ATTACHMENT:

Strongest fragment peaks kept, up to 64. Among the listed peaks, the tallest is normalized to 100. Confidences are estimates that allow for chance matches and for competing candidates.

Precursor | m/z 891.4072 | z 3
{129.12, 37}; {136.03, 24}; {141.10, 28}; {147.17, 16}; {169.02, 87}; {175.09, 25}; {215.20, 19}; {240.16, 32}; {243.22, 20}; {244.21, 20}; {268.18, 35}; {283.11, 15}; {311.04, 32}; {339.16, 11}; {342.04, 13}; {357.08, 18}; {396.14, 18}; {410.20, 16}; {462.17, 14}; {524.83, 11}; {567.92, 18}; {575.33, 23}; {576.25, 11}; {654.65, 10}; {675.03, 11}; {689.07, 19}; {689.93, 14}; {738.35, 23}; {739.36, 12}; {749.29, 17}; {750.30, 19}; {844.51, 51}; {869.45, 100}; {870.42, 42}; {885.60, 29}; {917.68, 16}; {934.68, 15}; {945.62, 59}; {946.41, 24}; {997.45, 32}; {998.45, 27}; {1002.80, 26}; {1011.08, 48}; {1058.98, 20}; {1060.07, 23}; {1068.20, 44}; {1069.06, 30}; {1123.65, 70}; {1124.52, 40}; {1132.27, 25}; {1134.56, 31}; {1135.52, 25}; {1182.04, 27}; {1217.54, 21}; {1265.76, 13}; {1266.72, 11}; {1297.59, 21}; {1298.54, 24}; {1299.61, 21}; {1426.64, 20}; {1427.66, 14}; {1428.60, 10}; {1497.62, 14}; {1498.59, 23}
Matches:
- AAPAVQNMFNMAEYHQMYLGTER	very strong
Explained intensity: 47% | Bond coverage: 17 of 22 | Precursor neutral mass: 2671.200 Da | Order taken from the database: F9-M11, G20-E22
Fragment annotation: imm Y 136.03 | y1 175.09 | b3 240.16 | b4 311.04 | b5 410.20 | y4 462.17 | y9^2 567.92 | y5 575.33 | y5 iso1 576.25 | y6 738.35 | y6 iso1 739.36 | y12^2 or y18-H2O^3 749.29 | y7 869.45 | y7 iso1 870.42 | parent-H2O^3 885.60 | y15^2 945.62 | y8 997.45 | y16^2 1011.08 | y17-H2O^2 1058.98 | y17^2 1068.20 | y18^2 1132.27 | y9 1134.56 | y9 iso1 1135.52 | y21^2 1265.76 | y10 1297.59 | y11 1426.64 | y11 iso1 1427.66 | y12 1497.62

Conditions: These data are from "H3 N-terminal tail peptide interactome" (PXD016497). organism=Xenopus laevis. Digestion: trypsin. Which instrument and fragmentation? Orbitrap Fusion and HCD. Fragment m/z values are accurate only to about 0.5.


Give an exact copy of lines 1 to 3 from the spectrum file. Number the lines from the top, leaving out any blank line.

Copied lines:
Strongest fragment peaks kept, up to 64. Among the listed peaks, the tallest is normalized to 100. Confidences are estimates that allow for chance matches and for competing candidates.

Precursor | m/z 891.4072 | z 3
{129.12, 37}; {136.03, 24}; {141.10, 28}; {147.17, 16}; {169.02, 87}; {175.09, 25}; {215.20, 19}; {240.16, 32}; {243.22, 20}; {244.21, 20}; {268.18, 35}; {283.11, 15}; {311.04, 32}; {339.16, 11}; {342.04, 13}; {357.08, 18}; {396.14, 18}; {410.20, 16}; {462.17, 14}; {524.83, 11}; {567.92, 18}; {575.33, 23}; {576.25, 11}; {654.65, 10}; {675.03, 11}; {689.07, 19}; {689.93, 14}; {738.35, 23}; {739.36, 12}; {749.29, 17}; {750.30, 19}; {844.51, 51}; {869.45, 100}; {870.42, 42}; {885.60, 29}; {917.68, 16}; {934.68, 15}; {945.62, 59}; {946.41, 24}; {997.45, 32}; {998.45, 27}; {1002.80, 26}; {1011.08, 48}; {1058.98, 20}; {1060.07, 23}; {1068.20, 44}; {1069.06, 30}; {1123.65, 70}; {1124.52, 40}; {1132.27, 25}; {1134.56, 31}; {1135.52, 25}; {1182.04, 27}; {1217.54, 21}; {1265.76, 13}; {1266.72, 11}; {1297.59, 21}; {1298.54, 24}; {1299.61, 21}; {1426.64, 20}; {1427.66, 14}; {1428.60, 10}; {1497.62, 14}; {1498.59, 23}